The expansion plans come as AmEx marks the fourth anniversary of the joint venture that turned over management of its magazines to Time Inc. And while the venture still has its critics, it is now on solid financial ground.
INITIAL RETURNS WERE LOW
The publishing unit does not break out its financial results separately. But executives with knowledge of the numbers estimate that in 1994-the unit's first full year under Time Inc. management-it had revenues of about $110 million and operating profits of about $1.5 million, rather paltry by industry standards.
Last year, the unit's estimated revenue figure jumped to just more than $130 million and profits soared to between $10 million and $15 million.
Under terms of the unusual deal completed in March 1993, Time Inc. is paid a management fee-believed to be $2 million a year-to manage properties that are still technically wholly owned subsidiaries of AmEx. Profits above a base line are shared equally by the partners.
"When the partnership was put together, only three of the [publishing group's] units were profitable," said American Express Publishing President Daniel Brewster. "All eight units were profitable in 1996."
USING AMEX'S DATABASE
The current expansion plans take advantage of the publishing unit's ties to the parent company's database of card holders.
One area the company wants to explore more is the hot but crowded golfing arena. Currently, AmEx publishes American Express Golf, an annual that solicits ads from auto marketers, financial service companies and hotels. The magazine, with a controlled circulation of 150,000, could increase frequency to quarterly next year.
"We're certainly looking at expanding in the category either through acquisitions or start-ups," Mr. Brewster said.
The new activity marks a dramatic turnaround from four years ago, when Food & Wine was losing money and Travel & Leisure was under attack from rival Conde Nast Traveler.
But Meigher Communications Chairman-CEO S. Christopher Meigher III, a former Time Inc. executive and now a publisher of rival food title Saveur, said the AmEx magazines still rely too heavily on their corporate parent for success.
`A FUNNY ASSET'
"The real question is where does [AmEx Publishing] go from here. It's still a funny asset," he said. "If you didn't have the ability to bill and renew [subscriptions] on the card, Food & Wine would probably be losing $4 million to $5 million a year. Even with it, it's probably only breakeven."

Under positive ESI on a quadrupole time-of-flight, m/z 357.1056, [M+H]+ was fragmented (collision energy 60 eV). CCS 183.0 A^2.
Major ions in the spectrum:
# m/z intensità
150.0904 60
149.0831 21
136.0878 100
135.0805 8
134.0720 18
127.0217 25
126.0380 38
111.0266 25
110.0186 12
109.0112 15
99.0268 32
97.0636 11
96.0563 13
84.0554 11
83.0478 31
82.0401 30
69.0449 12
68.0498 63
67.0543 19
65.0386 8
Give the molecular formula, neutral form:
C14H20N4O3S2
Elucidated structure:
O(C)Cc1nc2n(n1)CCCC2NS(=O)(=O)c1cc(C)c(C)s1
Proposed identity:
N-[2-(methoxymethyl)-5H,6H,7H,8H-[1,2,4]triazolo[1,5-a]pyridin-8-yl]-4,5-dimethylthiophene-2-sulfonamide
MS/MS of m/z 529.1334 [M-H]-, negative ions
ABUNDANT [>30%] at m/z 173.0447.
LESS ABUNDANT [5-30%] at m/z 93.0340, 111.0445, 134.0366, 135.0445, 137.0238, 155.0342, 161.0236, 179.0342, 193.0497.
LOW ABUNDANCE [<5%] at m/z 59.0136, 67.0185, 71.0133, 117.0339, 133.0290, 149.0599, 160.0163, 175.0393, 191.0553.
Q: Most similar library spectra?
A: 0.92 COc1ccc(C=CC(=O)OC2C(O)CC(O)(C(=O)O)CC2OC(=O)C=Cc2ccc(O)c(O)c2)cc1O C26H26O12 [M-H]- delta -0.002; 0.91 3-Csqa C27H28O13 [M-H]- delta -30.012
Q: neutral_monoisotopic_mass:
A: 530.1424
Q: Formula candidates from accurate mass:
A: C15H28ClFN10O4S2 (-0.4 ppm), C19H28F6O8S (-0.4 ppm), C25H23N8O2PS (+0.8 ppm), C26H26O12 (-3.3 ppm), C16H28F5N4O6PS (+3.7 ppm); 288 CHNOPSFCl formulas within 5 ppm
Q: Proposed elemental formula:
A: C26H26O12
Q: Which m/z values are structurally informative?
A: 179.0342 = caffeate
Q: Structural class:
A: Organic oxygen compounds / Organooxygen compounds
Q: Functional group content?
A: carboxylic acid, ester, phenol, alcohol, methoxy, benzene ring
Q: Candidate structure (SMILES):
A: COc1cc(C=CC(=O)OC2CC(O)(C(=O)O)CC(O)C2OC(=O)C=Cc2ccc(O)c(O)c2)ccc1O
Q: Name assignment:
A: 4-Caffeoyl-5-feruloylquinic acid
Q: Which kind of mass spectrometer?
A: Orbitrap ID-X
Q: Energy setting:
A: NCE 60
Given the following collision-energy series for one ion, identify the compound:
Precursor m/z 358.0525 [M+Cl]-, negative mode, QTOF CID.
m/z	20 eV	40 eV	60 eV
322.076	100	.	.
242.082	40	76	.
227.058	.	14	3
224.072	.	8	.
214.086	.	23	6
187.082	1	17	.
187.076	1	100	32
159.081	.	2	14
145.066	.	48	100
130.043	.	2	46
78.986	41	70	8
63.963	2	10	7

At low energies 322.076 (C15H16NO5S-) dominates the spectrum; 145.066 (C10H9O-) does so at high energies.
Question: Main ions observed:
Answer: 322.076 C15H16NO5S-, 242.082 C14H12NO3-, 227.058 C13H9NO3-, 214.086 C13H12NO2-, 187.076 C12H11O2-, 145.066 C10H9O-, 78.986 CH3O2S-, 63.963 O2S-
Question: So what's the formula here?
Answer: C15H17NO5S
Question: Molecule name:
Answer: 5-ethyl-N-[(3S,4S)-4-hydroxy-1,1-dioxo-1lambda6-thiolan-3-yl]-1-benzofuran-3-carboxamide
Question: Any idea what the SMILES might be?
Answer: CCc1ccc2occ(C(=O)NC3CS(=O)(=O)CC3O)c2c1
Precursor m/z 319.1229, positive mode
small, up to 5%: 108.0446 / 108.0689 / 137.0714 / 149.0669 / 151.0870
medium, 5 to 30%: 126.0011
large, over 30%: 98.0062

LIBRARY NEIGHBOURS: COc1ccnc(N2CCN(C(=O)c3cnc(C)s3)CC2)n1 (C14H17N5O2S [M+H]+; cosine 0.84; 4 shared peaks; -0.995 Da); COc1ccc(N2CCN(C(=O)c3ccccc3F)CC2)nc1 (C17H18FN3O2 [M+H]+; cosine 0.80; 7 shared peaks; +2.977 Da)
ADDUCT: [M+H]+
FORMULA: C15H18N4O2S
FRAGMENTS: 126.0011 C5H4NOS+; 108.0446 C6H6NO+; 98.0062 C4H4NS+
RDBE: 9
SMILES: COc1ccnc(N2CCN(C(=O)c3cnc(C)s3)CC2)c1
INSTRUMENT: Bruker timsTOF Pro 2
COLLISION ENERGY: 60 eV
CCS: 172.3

"That's absolutely untrue," Mr. Brewster said, insisting the magazine had a modest profit last year and is the cornerstone to spin off books such as "Pasta Quick From Scratch," published this year.
Lisa Henriques, publisher of Conde Nast Traveler, also took a swipe at the AmEx connection.
"Last year, 185 of [Travel & Leisure's] pages were American Express affiliated-that's 14% of their business," Ms. Henriques claimed.
Countered Mr. Brewster: "That number is way high .*.*. If they were honest, they'd acknowledge that they get Visa advertising and we don't . . . I'd say it's a wash."
Travel & Leisure ad pages climb-ed 10.4% to 1,279 last year; Conde Nast Traveler's dipped 3.3% to 1,167.
AmEx also plans a more aggressive custom publishing operation. Ann Marks, VP-marketing for Travel & Leisure, added the title of general manager of the unit late last year.
"We expect custom publishing to be big, with revenue eventually reaching $10 million or more per year," she said.
The group's biggest projects to date: Business News, sent to 1.5 million Office Depot customers three times a year; and Fresh Thoughts, mailed to 3.5 million 1-800-FLOWERS customers last year.
Talks are under way about expanding existing newsletter projects with Kraft Foods and Johnson & Johnson into full-blown custom magazines.
Meanwhile, Mr. Brewster said Departures, an affluent lifestyle magazine sent to 331,000 AmEx Platinum cardholders, has been a "runaway success." Last year, ad pages jumped 21% to 559, the third consecutive year of double-digit increases.